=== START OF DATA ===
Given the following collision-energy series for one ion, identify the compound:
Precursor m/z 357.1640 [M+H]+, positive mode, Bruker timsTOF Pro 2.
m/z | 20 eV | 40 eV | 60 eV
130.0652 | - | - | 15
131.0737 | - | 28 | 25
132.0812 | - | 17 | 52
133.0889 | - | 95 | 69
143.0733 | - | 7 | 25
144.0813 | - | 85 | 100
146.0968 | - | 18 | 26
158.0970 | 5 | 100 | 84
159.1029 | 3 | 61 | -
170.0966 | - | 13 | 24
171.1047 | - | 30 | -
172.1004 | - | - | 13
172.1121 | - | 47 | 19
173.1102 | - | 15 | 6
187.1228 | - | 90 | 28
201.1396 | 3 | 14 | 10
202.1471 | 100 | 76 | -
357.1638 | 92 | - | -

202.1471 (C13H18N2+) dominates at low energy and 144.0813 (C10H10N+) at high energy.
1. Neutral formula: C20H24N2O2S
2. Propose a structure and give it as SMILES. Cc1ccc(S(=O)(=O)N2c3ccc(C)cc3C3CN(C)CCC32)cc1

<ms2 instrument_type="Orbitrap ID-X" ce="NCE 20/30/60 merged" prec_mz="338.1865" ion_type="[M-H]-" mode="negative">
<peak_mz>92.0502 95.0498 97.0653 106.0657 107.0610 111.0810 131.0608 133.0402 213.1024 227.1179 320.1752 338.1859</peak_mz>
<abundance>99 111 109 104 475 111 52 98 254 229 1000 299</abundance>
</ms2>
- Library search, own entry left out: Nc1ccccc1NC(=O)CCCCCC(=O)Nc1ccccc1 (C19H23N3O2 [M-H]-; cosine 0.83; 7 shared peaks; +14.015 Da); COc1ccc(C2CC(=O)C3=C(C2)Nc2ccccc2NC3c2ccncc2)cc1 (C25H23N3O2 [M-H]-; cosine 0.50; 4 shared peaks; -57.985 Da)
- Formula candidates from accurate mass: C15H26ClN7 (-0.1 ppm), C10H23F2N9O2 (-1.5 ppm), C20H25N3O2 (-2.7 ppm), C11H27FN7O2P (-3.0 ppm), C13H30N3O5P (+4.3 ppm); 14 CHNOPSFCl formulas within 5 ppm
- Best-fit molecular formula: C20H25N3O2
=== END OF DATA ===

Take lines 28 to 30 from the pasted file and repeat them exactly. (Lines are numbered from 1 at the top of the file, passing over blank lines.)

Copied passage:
</ms2>
- Library search, own entry left out: Nc1ccccc1NC(=O)CCCCCC(=O)Nc1ccccc1 (C19H23N3O2 [M-H]-; cosine 0.83; 7 shared peaks; +14.015 Da); COc1ccc(C2CC(=O)C3=C(C2)Nc2ccccc2NC3c2ccncc2)cc1 (C25H23N3O2 [M-H]-; cosine 0.50; 4 shared peaks; -57.985 Da)
- Formula candidates from accurate mass: C15H26ClN7 (-0.1 ppm), C10H23F2N9O2 (-1.5 ppm), C20H25N3O2 (-2.7 ppm), C11H27FN7O2P (-3.0 ppm), C13H30N3O5P (+4.3 ppm); 14 CHNOPSFCl formulas within 5 ppm